Jesse Galganov was supposed to return home to Montreal after an epic eight-month backpacking adventure last week. Instead, his mother returned from a trip to Peru after retracing the steps of her missing 23-year-old son on a four-day, three-night, 50-kilometre trek.
Galganov went missing while hiking the famed Santa Cruz trail in the Andes in the fall. The last to see him, his mother said, were a group of Czech tourists on the trail who he asked about getting water on the afternoon of October 1.
“We spent the summer basically together planning out the route that he was going to take and shopping for all of the stuff for his trip,” Galganov’s mother, Alisa Clamen, told VICE. They booked and planned his travel, down to specific campgrounds he would stay at.
Since he’s gone missing, search costs for Jesse have neared $1.5 million, Clamen said. Part of that has been funded by a GoFundMe, “Help Us Find Jesse,” which has raised over $200,000 to date.
Clamen’s son had just graduated in May 2017 from Wesleyan University in Connecticut, where he studied mathematics and completed pre-med requirements. He’d been accepted to med school at Sidney Kimmel Medical College at Thomas Jefferson University in Philadelphia, which he was to attend upon his return. A paper Galganov is credited as an author on was published in a scientific journal after he left on his trip. He set his ultimate goal, Clamen said, to work with Doctors Without Borders. She describes him as having a “huge heart” and “core empathy” to him, as well as a great group of friends.
“He just loved learning about other cultures and seeing new places, and he knew that he had a long, long path ahead of him in medical school,” Clamen said of her son’s decision to go on his trip. “He wanted to take this year to explore, immerse himself in cultures, and see part of the world.”
Galganov had spent a semester his junior year in Prague and seven weeks backpacking through Western Europe. Though he was to make most of his journey through South America and Southeast Asia alone, Galganov planned to meet up with friends on his travels. His mom said the purpose of the trip, in part, was self-discovery.
Galganov packed, unpacked, and repacked his backpack to perfection before his flight out of Montreal on September 24. The plan was, following his travels in South America, that he would fly to Asia in December, eventually ending his trip in Bangkok on May 15. Some of the items he brought were hiking shoes, a one-person tent, a mattress, a small stove, utensils, clothing, a headlamp, medication, his Kindle, and a journal. In total, his backpack weighed 24 lbs.
Days after Galganov landed in Lima, though, he disappeared. The last text he sent to anyone was to his mom, who he communicated frequently with, on September 28 “Love you… Probably will be out of touch until Monday afternoon/eve. Going on a four-day trek,” part of it read.
Clamen just completed that very trek Galganov referred to in his last message, on the Santa Cruz trail in Cordillera Blanca range in the Andes. She described the hike as “incredibly challenging,” noting that it was steep, at a high altitude, and not well-marked nor well-patrolled.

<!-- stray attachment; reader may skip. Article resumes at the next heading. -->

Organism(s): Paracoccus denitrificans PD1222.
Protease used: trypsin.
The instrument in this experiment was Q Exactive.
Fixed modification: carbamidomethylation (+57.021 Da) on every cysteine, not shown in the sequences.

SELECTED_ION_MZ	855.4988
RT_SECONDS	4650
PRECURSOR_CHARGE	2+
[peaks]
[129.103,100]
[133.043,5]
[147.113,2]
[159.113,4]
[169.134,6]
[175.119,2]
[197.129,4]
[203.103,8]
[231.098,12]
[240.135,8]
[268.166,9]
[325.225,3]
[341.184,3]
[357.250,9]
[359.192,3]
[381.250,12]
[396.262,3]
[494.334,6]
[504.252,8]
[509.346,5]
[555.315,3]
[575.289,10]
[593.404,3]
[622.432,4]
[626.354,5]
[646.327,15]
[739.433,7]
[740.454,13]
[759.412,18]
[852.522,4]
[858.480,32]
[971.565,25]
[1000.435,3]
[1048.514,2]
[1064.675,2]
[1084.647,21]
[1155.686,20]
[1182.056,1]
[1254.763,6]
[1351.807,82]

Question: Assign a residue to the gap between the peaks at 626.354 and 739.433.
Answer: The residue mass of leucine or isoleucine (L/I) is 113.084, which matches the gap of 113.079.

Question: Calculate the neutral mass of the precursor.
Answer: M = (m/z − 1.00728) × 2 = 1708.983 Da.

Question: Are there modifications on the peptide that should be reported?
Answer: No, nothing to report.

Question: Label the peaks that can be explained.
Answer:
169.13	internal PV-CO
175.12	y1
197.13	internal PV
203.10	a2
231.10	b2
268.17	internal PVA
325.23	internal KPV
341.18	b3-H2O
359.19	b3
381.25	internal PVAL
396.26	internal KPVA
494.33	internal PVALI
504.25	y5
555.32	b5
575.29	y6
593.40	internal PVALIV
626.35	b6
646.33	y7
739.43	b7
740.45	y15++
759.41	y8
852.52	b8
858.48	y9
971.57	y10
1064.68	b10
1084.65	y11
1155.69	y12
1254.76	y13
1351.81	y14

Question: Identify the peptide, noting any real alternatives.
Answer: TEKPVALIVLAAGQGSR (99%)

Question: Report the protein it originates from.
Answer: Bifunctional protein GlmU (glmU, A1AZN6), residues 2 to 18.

Clamen, who works as a lawyer, had never been into hiking and said she hadn’t even camped since she was 17 years old.
“It was powerful. I could picture him walking ahead of me,” Clamen said. “I needed to see what he saw. I needed to not have these names just be words on a map—I needed to understand what it looked like and where he was.”
Though Clamen just trekked through challenging terrain on the same trail her son was last seen on, the months since Galganov went missing have presented her with a unique and difficult set of other challenges.
Part of those challenges have been dealing with Peruvian authorities, which she says lack in professionalism and experience. “It’s a different culture—it’s not Canada,” Clamen said, referencing a difference in standards.
Clamen ended up hiring an elite Israeli team, Magnus International Search & Rescue, to assist in finding her son. During their investigation, they’ve used drones to sweep the area where Galganov went missing and have conducted interviews, as well as aided in pointing local authorities in the right direction. Recently, Magnus had bodies of water in the area swept.
None of the items Galganov brought on his trip have been found so far.
Clamen believes her son may not have been adjusted to the altitude when he went missing. She said he took an overnight bus from Lima on September 27, arriving in Huaraz, Peru, the following day. “He got off the bus, he spent a day gathering supplies, he spent the night at a hostel,” Clamen said. Then, she said, he left early in the morning, noting that he wouldn’t have slept much with that timeline.
“The theories are that he was not in good shape and either something natural happened, or someone came upon him and assisted the process,” she explained. “I suppose it’s possible he fell into a body of water or someone dumped him into water, and then of course someone could have buried him somewhere.”
Investigators are looking into a theory about “muleteers,” or people who drive mules in the area, having a role in moving Galganov, if they found his body.
Clamen said her son’s story is “a parental nightmare of the absolute worst kind.”
“Jesse’s tale is a cautionary one—people have to counsel their children to be safe and be conscious, and realize that this could happen to anybody,” she said.
She refuses to give up on finding her son. Her most recent trip to Peru to follow in his steps, though, brought her “a little bit of peace.” It was her third trip to the country since her son went missing.
The search for Galganov is ongoing.
“Jesse, he’s my son, my best friend, my confidant, my ski buddy, my everything. So, I can’t give up,” Clamen said. “Even once I find him… I have to honour him. I can’t just give up on life, because that’s something he would never, ever want me to do.”